The British Crown Court has power to punish for contempt of its own motion when it notices disobedience of a court order or breaches of undertakings to the court. Where it is necessary to act quickly, the judge (even the trial judge) may act to sentence for contempt. Where it is not necessary to be so urgent, or where indirect contempt has taken place, the Attorney General can intervene and the Crown Prosecution Service will institute criminal proceedings on his behalf before a Divisional Court of the Queen’s Bench Division of the High Court of Justice of England and Wales.

The Magistrates’ Courts are not superior courts of record, but nonetheless wield contempt powers under the Contempt of Court Act 1981. Under the law, a Court may detain any person who insults the court or otherwise disrupts its proceedings until the end of the sitting. Upon the contempt being either admitted or proved, the judge may imprison the contemnor for a maximum of one month, fine the contemnor up to £2,500, or do both. It is contempt of court to bring an audio recording device or picture-taking device of any sort into an English court without the consent of the court.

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It is not contempt of court (under section 10 of the Act) for a journalist in Britain to refuse to disclose his sources, unless the court has considered the evidence available and determined that the information is “necessary in the interests of justice or national security or for the prevention of disorder or crime.”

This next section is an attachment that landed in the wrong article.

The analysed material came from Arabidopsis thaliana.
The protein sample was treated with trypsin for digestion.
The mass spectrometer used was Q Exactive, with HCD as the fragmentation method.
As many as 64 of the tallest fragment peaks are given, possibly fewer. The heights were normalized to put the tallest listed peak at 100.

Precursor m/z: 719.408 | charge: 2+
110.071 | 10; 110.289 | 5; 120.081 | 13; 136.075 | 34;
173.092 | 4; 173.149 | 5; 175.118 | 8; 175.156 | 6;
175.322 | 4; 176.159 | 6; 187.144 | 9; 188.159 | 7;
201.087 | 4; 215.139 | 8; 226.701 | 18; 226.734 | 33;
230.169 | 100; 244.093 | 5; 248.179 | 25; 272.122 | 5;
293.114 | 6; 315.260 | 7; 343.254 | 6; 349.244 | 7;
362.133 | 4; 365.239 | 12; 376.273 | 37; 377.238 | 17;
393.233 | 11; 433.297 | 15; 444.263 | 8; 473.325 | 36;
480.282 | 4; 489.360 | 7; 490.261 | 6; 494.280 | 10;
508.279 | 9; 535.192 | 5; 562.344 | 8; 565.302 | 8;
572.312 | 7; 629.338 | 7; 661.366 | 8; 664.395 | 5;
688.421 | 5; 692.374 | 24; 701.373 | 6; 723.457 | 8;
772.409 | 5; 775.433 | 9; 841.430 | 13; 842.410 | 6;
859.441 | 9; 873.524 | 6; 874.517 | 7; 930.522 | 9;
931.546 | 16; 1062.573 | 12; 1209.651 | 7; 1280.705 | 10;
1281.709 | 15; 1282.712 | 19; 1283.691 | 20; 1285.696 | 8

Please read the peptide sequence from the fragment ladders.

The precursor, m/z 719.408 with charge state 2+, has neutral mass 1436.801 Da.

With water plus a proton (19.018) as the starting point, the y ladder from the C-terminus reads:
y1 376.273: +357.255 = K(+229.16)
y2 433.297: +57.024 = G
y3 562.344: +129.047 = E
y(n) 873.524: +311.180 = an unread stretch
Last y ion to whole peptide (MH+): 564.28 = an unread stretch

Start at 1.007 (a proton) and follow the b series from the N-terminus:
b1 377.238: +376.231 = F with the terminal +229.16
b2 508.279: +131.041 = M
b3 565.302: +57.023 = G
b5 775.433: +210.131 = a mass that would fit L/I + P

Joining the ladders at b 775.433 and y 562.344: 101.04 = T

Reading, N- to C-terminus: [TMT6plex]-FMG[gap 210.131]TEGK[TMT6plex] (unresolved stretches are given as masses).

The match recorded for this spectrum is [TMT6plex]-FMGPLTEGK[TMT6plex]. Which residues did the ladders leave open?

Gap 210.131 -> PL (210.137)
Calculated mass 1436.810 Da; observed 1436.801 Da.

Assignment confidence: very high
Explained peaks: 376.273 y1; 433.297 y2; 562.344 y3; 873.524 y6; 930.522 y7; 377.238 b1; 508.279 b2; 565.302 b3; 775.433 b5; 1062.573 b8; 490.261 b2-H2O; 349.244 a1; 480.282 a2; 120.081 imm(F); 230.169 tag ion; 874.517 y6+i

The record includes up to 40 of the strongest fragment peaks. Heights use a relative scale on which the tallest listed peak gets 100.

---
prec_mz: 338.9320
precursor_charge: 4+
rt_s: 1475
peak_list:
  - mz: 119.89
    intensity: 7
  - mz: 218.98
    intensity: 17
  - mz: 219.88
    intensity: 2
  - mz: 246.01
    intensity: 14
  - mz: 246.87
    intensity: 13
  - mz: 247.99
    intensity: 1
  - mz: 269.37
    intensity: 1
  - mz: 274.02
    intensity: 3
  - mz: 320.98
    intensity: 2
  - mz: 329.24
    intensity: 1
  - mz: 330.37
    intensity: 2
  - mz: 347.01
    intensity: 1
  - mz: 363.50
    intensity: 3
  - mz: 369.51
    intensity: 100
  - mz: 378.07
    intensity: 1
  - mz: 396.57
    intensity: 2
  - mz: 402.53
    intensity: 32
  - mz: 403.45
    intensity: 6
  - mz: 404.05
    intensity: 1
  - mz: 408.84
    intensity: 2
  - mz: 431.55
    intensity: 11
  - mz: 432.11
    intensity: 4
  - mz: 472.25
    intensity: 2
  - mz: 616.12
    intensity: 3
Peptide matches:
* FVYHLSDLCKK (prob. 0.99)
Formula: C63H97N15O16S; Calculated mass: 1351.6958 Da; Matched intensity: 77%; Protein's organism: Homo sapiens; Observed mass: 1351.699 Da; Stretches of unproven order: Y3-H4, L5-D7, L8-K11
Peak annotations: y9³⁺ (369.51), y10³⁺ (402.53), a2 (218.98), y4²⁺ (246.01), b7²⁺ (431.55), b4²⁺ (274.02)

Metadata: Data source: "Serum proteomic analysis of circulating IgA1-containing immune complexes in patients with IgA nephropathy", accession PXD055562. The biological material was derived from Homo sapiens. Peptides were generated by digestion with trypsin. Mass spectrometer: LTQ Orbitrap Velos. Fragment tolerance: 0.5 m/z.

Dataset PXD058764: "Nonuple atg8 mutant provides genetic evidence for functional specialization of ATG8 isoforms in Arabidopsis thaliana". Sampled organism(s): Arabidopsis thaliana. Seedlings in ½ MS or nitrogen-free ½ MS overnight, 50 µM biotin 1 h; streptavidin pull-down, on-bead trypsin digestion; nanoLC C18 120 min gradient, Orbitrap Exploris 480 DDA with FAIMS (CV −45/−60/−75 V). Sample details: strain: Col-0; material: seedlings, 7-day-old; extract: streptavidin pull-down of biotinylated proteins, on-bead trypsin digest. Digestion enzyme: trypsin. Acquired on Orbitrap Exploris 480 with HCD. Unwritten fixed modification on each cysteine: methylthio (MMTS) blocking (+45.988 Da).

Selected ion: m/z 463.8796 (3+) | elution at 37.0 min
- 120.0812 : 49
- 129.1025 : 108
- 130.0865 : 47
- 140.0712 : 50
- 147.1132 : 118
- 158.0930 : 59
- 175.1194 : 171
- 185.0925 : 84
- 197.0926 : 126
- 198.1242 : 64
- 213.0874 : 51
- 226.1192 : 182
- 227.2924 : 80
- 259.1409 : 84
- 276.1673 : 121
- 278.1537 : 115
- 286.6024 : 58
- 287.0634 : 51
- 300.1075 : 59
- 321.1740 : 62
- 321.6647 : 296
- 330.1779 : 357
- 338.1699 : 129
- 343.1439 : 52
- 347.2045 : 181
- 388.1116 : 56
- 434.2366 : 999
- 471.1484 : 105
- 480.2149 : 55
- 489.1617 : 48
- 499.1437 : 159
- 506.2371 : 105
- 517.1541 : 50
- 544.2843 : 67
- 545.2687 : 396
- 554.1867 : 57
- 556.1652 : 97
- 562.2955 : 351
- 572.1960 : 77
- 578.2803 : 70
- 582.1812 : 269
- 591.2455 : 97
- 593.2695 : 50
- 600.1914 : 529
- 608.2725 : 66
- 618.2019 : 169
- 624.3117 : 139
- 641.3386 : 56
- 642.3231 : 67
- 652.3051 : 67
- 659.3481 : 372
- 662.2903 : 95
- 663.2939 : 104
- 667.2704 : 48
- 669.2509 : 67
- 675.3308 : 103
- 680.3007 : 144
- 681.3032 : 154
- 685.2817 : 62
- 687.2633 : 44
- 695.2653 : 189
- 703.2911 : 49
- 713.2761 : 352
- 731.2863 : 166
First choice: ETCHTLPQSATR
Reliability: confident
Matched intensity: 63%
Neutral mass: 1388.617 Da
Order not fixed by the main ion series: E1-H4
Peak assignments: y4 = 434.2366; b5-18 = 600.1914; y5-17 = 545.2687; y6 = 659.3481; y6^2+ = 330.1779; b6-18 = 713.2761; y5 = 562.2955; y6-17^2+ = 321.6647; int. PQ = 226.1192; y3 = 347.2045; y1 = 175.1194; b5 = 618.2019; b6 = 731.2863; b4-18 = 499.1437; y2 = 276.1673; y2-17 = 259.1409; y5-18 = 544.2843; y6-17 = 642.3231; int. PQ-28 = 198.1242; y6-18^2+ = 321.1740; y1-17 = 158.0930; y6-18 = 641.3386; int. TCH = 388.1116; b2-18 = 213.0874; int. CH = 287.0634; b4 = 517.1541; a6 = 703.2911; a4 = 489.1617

Strict liability contempt of court in England

Under the Contempt of Court Act 1981, it is criminal contempt of court to publish anything which creates a real risk that the course of justice in proceedings may be seriously impaired. It only applies where proceedings are active, and the Attorney General has issued guidance as to when he believes this to be the case, and there is also statutory guidance. This provision further prevents the print and electronic media from publishing material that is too extreme or sensationalist about a criminal case until the trial or linked trials are over and the juries have given their verdicts.

Civil contempt in England

In civil proceedings, there are two main ways in which contempt can be committed. Failure to attend at court despite issuance of summons requiring attendance or failure to comply with a court order. A copy of the order, with a “penal notice”—i.e., notice informing the recipient that if they do not comply, they are subject to imprisonment—is served on the person concerned. If, after the service of the notice, the contemnor still breaches the order, proceedings can be started and in theory the person involved can be imprisoned. In practice, however, this rarely happens as the cost on the claimant of bringing these proceedings is significant and in practice imprisonment is rarely ordered as an apology or fines are
usually considered appropriate.

Contempt of court in India

In India, contempt of court takes two forms:
i. They are civil contempt and criminal contempt.